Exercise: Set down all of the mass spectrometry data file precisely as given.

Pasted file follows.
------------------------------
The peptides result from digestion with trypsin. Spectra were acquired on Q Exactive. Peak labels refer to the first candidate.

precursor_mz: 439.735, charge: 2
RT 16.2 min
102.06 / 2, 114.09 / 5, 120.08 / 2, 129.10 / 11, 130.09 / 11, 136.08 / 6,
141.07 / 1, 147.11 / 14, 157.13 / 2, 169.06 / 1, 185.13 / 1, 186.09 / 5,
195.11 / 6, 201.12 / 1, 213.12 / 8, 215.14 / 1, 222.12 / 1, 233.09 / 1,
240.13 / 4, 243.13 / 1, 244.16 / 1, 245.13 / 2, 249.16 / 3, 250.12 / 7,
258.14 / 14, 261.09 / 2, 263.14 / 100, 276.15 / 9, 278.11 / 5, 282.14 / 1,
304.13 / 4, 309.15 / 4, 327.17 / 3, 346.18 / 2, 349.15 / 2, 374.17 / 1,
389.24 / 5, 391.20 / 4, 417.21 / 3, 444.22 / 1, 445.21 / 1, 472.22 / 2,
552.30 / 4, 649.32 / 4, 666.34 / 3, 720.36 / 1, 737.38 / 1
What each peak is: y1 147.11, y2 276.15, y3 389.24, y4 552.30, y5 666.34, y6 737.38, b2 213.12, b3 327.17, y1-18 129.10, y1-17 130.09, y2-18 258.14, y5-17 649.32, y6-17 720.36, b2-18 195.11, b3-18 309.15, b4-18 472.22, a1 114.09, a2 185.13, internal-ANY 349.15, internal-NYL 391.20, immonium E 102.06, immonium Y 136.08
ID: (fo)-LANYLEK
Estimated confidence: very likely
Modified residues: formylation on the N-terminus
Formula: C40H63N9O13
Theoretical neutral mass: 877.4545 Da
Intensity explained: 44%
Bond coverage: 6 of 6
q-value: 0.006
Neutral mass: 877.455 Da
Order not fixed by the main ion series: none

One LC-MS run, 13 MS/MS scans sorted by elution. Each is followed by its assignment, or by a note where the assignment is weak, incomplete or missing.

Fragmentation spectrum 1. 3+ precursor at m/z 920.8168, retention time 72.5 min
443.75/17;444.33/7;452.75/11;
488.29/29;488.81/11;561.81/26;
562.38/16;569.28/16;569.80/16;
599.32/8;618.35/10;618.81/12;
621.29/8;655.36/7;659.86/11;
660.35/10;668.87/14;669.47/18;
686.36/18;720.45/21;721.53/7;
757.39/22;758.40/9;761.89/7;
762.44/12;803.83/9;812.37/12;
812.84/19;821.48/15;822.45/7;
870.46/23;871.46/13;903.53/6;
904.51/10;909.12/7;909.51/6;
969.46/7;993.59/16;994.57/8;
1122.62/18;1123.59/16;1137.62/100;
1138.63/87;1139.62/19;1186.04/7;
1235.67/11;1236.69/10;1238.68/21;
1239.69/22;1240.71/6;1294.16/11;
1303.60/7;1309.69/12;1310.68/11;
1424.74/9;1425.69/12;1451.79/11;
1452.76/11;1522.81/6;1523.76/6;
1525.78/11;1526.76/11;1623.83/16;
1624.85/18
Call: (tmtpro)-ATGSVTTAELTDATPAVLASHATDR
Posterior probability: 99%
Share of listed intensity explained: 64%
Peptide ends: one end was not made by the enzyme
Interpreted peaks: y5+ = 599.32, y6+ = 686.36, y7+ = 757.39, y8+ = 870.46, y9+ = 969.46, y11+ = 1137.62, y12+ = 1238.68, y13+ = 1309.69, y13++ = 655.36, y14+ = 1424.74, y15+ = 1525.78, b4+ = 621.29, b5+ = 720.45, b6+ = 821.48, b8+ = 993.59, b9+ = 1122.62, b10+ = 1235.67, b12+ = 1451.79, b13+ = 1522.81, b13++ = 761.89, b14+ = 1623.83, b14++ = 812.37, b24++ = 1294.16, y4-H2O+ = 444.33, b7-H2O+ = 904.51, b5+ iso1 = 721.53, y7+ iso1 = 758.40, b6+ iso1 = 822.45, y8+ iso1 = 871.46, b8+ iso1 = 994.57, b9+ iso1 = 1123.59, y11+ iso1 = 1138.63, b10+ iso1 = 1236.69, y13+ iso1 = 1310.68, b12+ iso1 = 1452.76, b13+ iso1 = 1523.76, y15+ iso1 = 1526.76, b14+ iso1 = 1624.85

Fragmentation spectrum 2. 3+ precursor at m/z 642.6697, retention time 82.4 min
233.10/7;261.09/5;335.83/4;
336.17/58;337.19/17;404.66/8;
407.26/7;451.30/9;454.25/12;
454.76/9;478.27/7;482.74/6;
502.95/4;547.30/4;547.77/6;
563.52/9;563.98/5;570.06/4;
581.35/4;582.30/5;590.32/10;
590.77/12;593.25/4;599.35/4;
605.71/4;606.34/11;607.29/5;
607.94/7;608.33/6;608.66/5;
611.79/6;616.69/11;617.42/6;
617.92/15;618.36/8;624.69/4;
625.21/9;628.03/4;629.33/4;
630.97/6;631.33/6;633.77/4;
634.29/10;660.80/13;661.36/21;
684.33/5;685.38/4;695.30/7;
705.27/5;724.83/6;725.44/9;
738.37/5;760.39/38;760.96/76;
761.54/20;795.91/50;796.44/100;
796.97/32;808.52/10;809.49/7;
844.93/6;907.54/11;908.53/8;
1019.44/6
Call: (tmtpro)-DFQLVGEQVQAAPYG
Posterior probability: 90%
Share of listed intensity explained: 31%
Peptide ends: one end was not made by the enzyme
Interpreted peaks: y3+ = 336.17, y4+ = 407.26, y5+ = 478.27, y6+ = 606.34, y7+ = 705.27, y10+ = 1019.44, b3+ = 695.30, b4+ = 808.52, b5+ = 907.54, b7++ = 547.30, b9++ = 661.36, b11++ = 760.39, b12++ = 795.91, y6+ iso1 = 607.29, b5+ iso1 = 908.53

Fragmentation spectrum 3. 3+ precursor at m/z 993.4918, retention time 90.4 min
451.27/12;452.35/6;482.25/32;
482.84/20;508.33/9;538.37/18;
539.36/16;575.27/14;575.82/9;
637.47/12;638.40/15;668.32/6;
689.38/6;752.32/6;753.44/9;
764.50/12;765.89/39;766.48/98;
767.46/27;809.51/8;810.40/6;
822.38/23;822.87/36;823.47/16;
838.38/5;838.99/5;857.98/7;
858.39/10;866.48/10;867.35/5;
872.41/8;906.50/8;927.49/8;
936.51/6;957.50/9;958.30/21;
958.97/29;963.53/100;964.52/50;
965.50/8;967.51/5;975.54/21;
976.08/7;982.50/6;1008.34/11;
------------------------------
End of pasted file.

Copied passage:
The peptides result from digestion with trypsin. Spectra were acquired on Q Exactive. Peak labels refer to the first candidate.

precursor_mz: 439.735, charge: 2
RT 16.2 min
102.06 / 2, 114.09 / 5, 120.08 / 2, 129.10 / 11, 130.09 / 11, 136.08 / 6,
141.07 / 1, 147.11 / 14, 157.13 / 2, 169.06 / 1, 185.13 / 1, 186.09 / 5,
195.11 / 6, 201.12 / 1, 213.12 / 8, 215.14 / 1, 222.12 / 1, 233.09 / 1,
240.13 / 4, 243.13 / 1, 244.16 / 1, 245.13 / 2, 249.16 / 3, 250.12 / 7,
258.14 / 14, 261.09 / 2, 263.14 / 100, 276.15 / 9, 278.11 / 5, 282.14 / 1,
304.13 / 4, 309.15 / 4, 327.17 / 3, 346.18 / 2, 349.15 / 2, 374.17 / 1,
389.24 / 5, 391.20 / 4, 417.21 / 3, 444.22 / 1, 445.21 / 1, 472.22 / 2,
552.30 / 4, 649.32 / 4, 666.34 / 3, 720.36 / 1, 737.38 / 1
What each peak is: y1 147.11, y2 276.15, y3 389.24, y4 552.30, y5 666.34, y6 737.38, b2 213.12, b3 327.17, y1-18 129.10, y1-17 130.09, y2-18 258.14, y5-17 649.32, y6-17 720.36, b2-18 195.11, b3-18 309.15, b4-18 472.22, a1 114.09, a2 185.13, internal-ANY 349.15, internal-NYL 391.20, immonium E 102.06, immonium Y 136.08
ID: (fo)-LANYLEK
Estimated confidence: very likely
Modified residues: formylation on the N-terminus
Formula: C40H63N9O13
Theoretical neutral mass: 877.4545 Da
Intensity explained: 44%
Bond coverage: 6 of 6
q-value: 0.006
Neutral mass: 877.455 Da
Order not fixed by the main ion series: none

One LC-MS run, 13 MS/MS scans sorted by elution. Each is followed by its assignment, or by a note where the assignment is weak, incomplete or missing.

Fragmentation spectrum 1. 3+ precursor at m/z 920.8168, retention time 72.5 min
443.75/17;444.33/7;452.75/11;
488.29/29;488.81/11;561.81/26;
562.38/16;569.28/16;569.80/16;
599.32/8;618.35/10;618.81/12;
621.29/8;655.36/7;659.86/11;
660.35/10;668.87/14;669.47/18;
686.36/18;720.45/21;721.53/7;
757.39/22;758.40/9;761.89/7;
762.44/12;803.83/9;812.37/12;
812.84/19;821.48/15;822.45/7;
870.46/23;871.46/13;903.53/6;
904.51/10;909.12/7;909.51/6;
969.46/7;993.59/16;994.57/8;
1122.62/18;1123.59/16;1137.62/100;
1138.63/87;1139.62/19;1186.04/7;
1235.67/11;1236.69/10;1238.68/21;
1239.69/22;1240.71/6;1294.16/11;
1303.60/7;1309.69/12;1310.68/11;
1424.74/9;1425.69/12;1451.79/11;
1452.76/11;1522.81/6;1523.76/6;
1525.78/11;1526.76/11;1623.83/16;
1624.85/18
Call: (tmtpro)-ATGSVTTAELTDATPAVLASHATDR
Posterior probability: 99%
Share of listed intensity explained: 64%
Peptide ends: one end was not made by the enzyme
Interpreted peaks: y5+ = 599.32, y6+ = 686.36, y7+ = 757.39, y8+ = 870.46, y9+ = 969.46, y11+ = 1137.62, y12+ = 1238.68, y13+ = 1309.69, y13++ = 655.36, y14+ = 1424.74, y15+ = 1525.78, b4+ = 621.29, b5+ = 720.45, b6+ = 821.48, b8+ = 993.59, b9+ = 1122.62, b10+ = 1235.67, b12+ = 1451.79, b13+ = 1522.81, b13++ = 761.89, b14+ = 1623.83, b14++ = 812.37, b24++ = 1294.16, y4-H2O+ = 444.33, b7-H2O+ = 904.51, b5+ iso1 = 721.53, y7+ iso1 = 758.40, b6+ iso1 = 822.45, y8+ iso1 = 871.46, b8+ iso1 = 994.57, b9+ iso1 = 1123.59, y11+ iso1 = 1138.63, b10+ iso1 = 1236.69, y13+ iso1 = 1310.68, b12+ iso1 = 1452.76, b13+ iso1 = 1523.76, y15+ iso1 = 1526.76, b14+ iso1 = 1624.85

Fragmentation spectrum 2. 3+ precursor at m/z 642.6697, retention time 82.4 min
233.10/7;261.09/5;335.83/4;
336.17/58;337.19/17;404.66/8;
407.26/7;451.30/9;454.25/12;
454.76/9;478.27/7;482.74/6;
502.95/4;547.30/4;547.77/6;
563.52/9;563.98/5;570.06/4;
581.35/4;582.30/5;590.32/10;
590.77/12;593.25/4;599.35/4;
605.71/4;606.34/11;607.29/5;
607.94/7;608.33/6;608.66/5;
611.79/6;616.69/11;617.42/6;
617.92/15;618.36/8;624.69/4;
625.21/9;628.03/4;629.33/4;
630.97/6;631.33/6;633.77/4;
634.29/10;660.80/13;661.36/21;
684.33/5;685.38/4;695.30/7;
705.27/5;724.83/6;725.44/9;
738.37/5;760.39/38;760.96/76;
761.54/20;795.91/50;796.44/100;
796.97/32;808.52/10;809.49/7;
844.93/6;907.54/11;908.53/8;
1019.44/6
Call: (tmtpro)-DFQLVGEQVQAAPYG
Posterior probability: 90%
Share of listed intensity explained: 31%
Peptide ends: one end was not made by the enzyme
Interpreted peaks: y3+ = 336.17, y4+ = 407.26, y5+ = 478.27, y6+ = 606.34, y7+ = 705.27, y10+ = 1019.44, b3+ = 695.30, b4+ = 808.52, b5+ = 907.54, b7++ = 547.30, b9++ = 661.36, b11++ = 760.39, b12++ = 795.91, y6+ iso1 = 607.29, b5+ iso1 = 908.53

Fragmentation spectrum 3. 3+ precursor at m/z 993.4918, retention time 90.4 min
451.27/12;452.35/6;482.25/32;
482.84/20;508.33/9;538.37/18;
539.36/16;575.27/14;575.82/9;
637.47/12;638.40/15;668.32/6;
689.38/6;752.32/6;753.44/9;
764.50/12;765.89/39;766.48/98;
767.46/27;809.51/8;810.40/6;
822.38/23;822.87/36;823.47/16;
838.38/5;838.99/5;857.98/7;
858.39/10;866.48/10;867.35/5;
872.41/8;906.50/8;927.49/8;
936.51/6;957.50/9;958.30/21;
958.97/29;963.53/100;964.52/50;
965.50/8;967.51/5;975.54/21;
976.08/7;982.50/6;1008.34/11;